The red carpet was out and the police escort was in place. Houston as a city is doing everything it can to impress the FIFA World Cup delegation.
"This isn't about one city," said Houston Mayor Annise Parker. "It's about the U.S. bid, but Houston has a strong piece of that bid and we're a great soccer town and our job is to roll out the red carpet and show people that."
The delegation came to inspect the readiness of Reliant Stadium, a proposed World Cup venue, and to look at the city as a whole. If the United States wins the bid for hosting the 2018 or 2022 World Cup games, Houston would most likely get some of the matches.
Local soccer fans know the impact would be tremendous.
"I think it puts Houston on the map internationally," said soccer fan Jen Cooper. "I think we're such a great city, but people aren't aware of how great we are."
With an expected economic impact of $400 to $600 million and an international audience, the hard sell was evident. Local organizers brought out Yao Ming, the city's biggest international sports star, to help impress FFIA.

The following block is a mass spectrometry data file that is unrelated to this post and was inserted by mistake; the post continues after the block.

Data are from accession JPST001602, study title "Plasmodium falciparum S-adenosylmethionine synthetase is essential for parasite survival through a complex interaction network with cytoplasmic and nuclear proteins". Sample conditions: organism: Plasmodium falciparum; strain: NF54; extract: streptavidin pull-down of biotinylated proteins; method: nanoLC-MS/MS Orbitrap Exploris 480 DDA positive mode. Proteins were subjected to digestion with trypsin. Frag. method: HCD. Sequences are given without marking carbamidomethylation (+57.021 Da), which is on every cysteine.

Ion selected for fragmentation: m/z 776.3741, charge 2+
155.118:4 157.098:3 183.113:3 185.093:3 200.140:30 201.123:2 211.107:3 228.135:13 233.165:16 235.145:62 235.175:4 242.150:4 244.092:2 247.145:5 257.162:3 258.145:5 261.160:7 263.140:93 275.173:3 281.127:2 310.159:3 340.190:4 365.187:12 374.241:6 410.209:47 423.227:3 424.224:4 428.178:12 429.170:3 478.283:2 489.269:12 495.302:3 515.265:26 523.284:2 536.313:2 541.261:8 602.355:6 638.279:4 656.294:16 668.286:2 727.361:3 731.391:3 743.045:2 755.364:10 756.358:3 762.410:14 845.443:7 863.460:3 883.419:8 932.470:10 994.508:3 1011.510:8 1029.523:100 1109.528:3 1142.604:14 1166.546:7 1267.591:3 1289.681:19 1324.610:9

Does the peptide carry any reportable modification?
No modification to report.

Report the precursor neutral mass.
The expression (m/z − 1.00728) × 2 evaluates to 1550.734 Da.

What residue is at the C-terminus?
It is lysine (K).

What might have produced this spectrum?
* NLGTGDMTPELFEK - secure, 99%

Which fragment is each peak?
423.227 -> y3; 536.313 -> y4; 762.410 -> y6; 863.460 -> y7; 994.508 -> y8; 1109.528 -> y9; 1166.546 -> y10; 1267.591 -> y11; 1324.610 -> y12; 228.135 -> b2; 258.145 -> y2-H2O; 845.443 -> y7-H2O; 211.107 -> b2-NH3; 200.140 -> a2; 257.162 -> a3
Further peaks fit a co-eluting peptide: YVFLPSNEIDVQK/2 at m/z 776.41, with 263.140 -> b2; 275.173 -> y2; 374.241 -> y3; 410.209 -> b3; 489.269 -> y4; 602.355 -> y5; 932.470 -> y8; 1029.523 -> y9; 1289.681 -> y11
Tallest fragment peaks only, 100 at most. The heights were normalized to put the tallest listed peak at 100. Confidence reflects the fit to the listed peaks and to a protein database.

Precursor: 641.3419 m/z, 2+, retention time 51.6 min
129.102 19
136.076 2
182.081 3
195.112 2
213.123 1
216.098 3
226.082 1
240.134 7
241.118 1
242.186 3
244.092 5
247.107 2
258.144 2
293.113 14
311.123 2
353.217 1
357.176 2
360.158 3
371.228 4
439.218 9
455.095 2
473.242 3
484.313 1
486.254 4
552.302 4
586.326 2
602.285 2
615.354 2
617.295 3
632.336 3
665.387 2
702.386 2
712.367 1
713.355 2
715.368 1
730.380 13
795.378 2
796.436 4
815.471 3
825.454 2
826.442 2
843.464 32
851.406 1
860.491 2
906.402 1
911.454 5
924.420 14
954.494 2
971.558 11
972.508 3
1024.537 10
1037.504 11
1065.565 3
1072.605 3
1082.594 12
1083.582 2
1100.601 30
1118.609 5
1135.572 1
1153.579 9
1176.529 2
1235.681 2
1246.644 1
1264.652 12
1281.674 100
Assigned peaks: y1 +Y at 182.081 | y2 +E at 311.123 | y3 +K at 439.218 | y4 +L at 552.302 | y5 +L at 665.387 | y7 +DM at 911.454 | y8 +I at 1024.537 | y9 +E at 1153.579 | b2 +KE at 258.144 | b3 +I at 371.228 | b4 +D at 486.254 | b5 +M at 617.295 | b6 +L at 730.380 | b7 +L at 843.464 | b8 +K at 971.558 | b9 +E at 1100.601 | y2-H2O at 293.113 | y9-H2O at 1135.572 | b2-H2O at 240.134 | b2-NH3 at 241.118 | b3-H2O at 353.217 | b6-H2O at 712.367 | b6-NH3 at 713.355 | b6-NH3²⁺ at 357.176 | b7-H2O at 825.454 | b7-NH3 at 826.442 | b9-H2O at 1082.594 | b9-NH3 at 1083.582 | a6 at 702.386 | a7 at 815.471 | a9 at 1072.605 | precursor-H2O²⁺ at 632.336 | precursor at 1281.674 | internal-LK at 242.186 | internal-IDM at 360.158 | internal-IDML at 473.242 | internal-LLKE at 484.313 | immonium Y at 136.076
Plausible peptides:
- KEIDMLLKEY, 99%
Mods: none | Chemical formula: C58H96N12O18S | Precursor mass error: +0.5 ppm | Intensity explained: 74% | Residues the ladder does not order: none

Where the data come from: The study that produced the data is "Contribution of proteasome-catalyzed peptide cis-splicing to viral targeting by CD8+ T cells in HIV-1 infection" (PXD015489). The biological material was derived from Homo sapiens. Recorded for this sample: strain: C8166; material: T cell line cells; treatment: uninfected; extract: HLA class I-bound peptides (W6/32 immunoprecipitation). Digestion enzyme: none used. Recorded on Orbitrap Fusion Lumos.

"I feel Houston is a very international city, a lot of people from all over the world," Yao said. "I think it's a very good opportunity for the World Cup to come to Houston."
If Houston impresses the selection committee, it would help USA soccer and if the U.S. gets to play host, there is no doubt Houston will benefit.
"We're for anything that is good for Houston and this is good for Houston," said Houston Texans owner Bob McNair.
Before fans get too excited, first things first. The U.S. must win the bid to bring the World Cup to the country. That decision will be made later this year.